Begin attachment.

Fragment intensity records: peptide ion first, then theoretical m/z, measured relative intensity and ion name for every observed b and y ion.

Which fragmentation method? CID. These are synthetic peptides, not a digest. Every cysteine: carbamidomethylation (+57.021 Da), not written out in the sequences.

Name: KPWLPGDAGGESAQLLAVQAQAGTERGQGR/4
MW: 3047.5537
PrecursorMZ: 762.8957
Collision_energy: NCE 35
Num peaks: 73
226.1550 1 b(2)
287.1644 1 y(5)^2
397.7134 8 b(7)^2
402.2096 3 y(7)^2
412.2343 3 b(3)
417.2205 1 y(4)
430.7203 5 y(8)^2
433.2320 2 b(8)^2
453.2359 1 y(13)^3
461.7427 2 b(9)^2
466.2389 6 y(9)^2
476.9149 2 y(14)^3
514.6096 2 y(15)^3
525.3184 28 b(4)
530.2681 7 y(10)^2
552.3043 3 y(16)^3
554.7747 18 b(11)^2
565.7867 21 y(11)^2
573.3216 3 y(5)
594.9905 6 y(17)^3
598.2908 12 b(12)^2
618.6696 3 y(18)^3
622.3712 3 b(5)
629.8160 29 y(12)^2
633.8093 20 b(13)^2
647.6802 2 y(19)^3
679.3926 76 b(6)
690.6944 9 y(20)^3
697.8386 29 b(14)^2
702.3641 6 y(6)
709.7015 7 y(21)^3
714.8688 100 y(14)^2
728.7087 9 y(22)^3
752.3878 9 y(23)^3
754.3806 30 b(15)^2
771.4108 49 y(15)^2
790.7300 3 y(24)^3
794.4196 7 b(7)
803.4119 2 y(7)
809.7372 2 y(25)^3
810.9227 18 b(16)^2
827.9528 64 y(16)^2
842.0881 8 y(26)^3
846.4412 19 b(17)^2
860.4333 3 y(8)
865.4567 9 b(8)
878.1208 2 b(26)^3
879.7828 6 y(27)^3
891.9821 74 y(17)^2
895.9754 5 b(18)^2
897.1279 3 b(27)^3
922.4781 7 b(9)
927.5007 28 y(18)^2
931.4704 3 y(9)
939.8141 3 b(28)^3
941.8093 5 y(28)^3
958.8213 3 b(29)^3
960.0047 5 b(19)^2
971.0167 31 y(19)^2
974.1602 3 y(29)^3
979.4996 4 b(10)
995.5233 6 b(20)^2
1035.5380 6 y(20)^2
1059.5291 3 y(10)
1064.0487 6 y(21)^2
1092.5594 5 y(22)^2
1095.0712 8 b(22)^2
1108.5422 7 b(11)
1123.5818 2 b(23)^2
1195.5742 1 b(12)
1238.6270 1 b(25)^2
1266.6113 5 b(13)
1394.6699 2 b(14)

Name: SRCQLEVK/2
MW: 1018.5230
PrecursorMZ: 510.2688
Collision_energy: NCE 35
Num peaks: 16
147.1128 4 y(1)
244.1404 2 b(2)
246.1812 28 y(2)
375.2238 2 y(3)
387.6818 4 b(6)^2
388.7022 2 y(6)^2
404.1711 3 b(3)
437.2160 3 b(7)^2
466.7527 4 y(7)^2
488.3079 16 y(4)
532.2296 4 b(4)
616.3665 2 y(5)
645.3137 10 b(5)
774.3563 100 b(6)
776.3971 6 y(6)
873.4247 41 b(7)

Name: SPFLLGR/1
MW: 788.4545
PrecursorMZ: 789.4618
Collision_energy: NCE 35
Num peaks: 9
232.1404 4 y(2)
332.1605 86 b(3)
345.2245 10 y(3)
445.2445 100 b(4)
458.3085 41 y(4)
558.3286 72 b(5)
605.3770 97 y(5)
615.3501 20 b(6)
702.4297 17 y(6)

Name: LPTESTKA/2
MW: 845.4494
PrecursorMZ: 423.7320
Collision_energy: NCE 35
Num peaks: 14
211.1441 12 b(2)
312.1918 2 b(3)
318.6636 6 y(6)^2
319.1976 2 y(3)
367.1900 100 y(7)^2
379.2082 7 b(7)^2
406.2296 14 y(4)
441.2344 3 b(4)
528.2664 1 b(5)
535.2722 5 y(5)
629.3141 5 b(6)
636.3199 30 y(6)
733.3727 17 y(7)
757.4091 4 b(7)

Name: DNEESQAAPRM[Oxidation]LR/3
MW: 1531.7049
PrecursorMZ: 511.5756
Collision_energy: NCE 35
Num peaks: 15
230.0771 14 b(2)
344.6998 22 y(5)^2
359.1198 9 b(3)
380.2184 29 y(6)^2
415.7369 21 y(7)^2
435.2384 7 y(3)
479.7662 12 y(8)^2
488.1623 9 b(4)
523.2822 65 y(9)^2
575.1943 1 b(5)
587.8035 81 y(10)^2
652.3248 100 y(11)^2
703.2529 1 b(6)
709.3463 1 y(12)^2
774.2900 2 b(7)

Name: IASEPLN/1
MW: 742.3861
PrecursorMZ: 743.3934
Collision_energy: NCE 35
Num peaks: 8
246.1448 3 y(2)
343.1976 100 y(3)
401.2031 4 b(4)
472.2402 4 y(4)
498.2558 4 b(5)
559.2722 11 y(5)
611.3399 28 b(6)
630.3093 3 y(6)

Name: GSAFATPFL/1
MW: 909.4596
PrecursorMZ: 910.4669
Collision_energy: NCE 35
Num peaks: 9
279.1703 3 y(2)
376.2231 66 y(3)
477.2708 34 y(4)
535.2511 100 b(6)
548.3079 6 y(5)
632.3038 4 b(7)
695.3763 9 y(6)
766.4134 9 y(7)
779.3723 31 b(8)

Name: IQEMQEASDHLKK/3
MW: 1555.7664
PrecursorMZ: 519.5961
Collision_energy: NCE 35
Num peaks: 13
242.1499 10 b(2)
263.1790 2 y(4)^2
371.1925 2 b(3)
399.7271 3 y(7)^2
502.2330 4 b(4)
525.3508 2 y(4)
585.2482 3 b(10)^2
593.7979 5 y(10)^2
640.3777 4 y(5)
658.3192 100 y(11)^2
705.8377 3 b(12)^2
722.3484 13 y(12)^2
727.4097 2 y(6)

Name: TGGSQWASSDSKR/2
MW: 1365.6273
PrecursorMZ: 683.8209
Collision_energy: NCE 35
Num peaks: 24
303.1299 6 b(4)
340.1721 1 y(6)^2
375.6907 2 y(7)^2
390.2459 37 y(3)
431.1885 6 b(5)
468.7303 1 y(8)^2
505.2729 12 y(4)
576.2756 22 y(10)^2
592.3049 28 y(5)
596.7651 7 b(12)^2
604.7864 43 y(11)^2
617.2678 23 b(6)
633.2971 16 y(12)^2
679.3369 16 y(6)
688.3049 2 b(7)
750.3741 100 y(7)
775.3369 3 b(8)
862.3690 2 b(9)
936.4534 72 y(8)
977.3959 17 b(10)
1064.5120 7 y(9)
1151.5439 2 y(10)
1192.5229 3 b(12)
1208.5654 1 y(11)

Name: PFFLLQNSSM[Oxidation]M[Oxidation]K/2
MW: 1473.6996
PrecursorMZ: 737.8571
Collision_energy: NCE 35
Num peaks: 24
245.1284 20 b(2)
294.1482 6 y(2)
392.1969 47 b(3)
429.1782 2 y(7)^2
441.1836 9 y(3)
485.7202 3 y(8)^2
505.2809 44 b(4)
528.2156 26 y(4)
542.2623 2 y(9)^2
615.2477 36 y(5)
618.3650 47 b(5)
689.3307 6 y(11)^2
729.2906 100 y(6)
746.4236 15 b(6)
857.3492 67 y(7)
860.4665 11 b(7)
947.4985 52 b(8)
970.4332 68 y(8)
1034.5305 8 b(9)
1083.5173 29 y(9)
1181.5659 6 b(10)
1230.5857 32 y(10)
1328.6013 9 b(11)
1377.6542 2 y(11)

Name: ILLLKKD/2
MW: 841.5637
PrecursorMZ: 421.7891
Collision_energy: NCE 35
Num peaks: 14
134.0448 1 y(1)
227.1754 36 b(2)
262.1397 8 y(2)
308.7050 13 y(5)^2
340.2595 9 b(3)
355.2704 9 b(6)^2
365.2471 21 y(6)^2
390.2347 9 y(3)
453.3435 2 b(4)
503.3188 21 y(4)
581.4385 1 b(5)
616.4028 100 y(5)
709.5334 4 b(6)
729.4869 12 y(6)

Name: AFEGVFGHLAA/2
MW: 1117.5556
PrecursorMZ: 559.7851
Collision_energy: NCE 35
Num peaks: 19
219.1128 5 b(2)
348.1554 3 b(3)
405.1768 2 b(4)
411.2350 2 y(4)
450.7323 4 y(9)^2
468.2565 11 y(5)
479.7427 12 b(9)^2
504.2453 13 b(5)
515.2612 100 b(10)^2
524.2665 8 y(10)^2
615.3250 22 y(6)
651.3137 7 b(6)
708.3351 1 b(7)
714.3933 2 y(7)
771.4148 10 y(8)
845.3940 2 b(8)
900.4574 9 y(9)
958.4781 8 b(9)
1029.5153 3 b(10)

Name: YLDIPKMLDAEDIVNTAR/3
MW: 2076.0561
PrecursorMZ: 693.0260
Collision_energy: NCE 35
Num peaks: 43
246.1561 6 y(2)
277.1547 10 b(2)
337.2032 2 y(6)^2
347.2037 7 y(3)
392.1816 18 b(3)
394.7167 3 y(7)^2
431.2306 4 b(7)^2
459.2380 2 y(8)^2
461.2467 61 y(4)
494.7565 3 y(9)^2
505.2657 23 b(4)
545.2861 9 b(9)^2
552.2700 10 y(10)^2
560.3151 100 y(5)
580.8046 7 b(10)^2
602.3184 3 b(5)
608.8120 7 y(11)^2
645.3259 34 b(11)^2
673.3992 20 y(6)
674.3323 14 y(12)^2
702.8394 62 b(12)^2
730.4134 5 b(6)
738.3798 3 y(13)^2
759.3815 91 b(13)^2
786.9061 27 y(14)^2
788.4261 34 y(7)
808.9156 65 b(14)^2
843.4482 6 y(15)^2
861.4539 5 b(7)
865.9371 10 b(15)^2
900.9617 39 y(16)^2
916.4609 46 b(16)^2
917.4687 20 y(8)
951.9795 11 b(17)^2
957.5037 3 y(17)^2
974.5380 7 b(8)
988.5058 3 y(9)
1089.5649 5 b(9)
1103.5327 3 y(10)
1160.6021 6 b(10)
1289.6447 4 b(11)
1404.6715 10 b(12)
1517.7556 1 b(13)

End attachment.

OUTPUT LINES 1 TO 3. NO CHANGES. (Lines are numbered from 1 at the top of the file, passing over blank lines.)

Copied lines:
Fragment intensity records: peptide ion first, then theoretical m/z, measured relative intensity and ion name for every observed b and y ion.

Which fragmentation method? CID. These are synthetic peptides, not a digest. Every cysteine: carbamidomethylation (+57.021 Da), not written out in the sequences.

Name: KPWLPGDAGGESAQLLAVQAQAGTERGQGR/4